Published April 18, 2011
| National Hockey League
CHICAGO (AP) - Chicago defenseman Brent Seabrook says he's OK after a hard hit from Vancouver's Raffi Torres. After watching replays, he said the initial blow was to his head, and that's why he thinks Torres should have been suspended.
Torres' hit on Seabrook just racheted up the emotion in the opening-round playoff series that continues Tuesday night at the United Center.
"They are a beatable team. We haven't done that in three games; we haven't been able to prove that we can be a better team on one single night," Chicago captain Jonathan Toews said. "It is frustrating and disappointing."
Torres returned Sunday night from a four-game suspension for his blow to the head of Edmonton's Jordan Eberle. In the second period, he came from one side of the net and floored Seabrook who was chasing the puck.
"I think he kept his elbow in, but he hit the head first," Seabrook said. "That's the first thing I felt, the only thing I felt. ... Whether or not he was targeting it or not, he made contact with the head first."
This time Torres will not be suspended.
NHL vice president Colin Campbell explained Monday that Torres' hit to the head with a shoulder was not illegal, saying Torres did not leave his feet or use an elbow or an extended forearm and that the hit was not late.
Depending on which side you favor, reaction to the hit was handled differently Monday.
"With his history, I think that hit deserves a suspension. I'm not going to sit up here and complain about that," said Seabrook, one of the Blackhawks' most physical players.
"It's a fast game, things happen quick. You have a split second to make a decision. I don't think he was trying to hit me in the head, but at the same time if the league is not going to suspend somebody for that, I don't really understand that."
Vancouver's Henrik Sedin said he was glad to hear Torres won't be suspended.
"There have been a lot of hits that our team has been part of. Looked the same and nothing has been done about that," Sedin said. "So we're happy."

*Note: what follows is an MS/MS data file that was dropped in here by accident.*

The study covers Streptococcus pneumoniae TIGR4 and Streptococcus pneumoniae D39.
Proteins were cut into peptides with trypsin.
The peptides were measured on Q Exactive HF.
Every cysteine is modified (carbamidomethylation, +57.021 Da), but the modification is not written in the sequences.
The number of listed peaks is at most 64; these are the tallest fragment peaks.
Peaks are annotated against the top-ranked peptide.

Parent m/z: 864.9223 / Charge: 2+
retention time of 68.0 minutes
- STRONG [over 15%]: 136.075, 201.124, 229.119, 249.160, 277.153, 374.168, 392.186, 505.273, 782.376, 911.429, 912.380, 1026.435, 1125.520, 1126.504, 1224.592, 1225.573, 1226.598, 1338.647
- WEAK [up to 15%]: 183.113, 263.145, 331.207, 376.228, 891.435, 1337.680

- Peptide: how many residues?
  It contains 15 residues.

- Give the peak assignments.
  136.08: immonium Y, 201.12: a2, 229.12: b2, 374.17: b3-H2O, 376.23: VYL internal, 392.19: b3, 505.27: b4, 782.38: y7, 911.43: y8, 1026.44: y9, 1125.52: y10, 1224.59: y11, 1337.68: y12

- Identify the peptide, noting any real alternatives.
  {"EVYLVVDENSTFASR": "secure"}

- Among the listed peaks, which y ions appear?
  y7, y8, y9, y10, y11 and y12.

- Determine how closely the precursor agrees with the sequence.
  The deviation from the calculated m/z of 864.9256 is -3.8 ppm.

Chicago coach Joel Quenneville said he would accept the league's decision, but his biggest beef - as it was after Vancouver's 3-2 win Sunday night - was that Torres only drew an interference penalty and not a five-minute major.
"He didn't touch the puck, an impact hit like that you can be exposed to several injuries," Quenneville said.
Vancouver coach Alain Vigneault declined comment on the suspension issue, saying he had not talked with the league office. After the game, he said he didn't feel the hit even merited a penalty.
Seabrook went to the bench after the hit, returned to the ice, took another hit and then went off to be tested for a concussion. He was given the go-ahead to return and played in the third period.
"It's playoff hockey. Hockey is a physical sport; you are going to take your hits and give some hits, and the refs are going to take care of the bad hits," Sedin said.
Chicago's Duncan Keith, usually paired with Seabrook on defense, is OK with the nature of the series, just not with what Torres did.
"He's obviously going in there to try and hurt a guy, injure him. I understand it's playoff hockey. Everybody want to get their hits in, and you're hitting hard to leave an impression. But to me it's a blatant hit to the head to a guy who doesn't even have the puck," Keith said. "Seabs didn't have the puck. You think Torres was going for the puck? No. It's just ridiculous."
Chicago had its chances Sunday night at the United Center, took a 1-0 lead and had four first-period power plays, one of them a 5-on-3 for 77 seconds. But Luongo snuffed that out with a couple of beautiful saves against Toews and Patrick Kane.
The Blackhawks, who lost 10 players from their championship team a year ago in a salary-cap purge in the offseason, have not been able to match up four lines with the Canucks, who also have plenty of depth on defense.
"When you have six defenseman like we have right now that are hitting like they are, you can tell on the tape (that) they are looking up instead of maybe focusing on the next play," Sedin said. "It's tough to play against."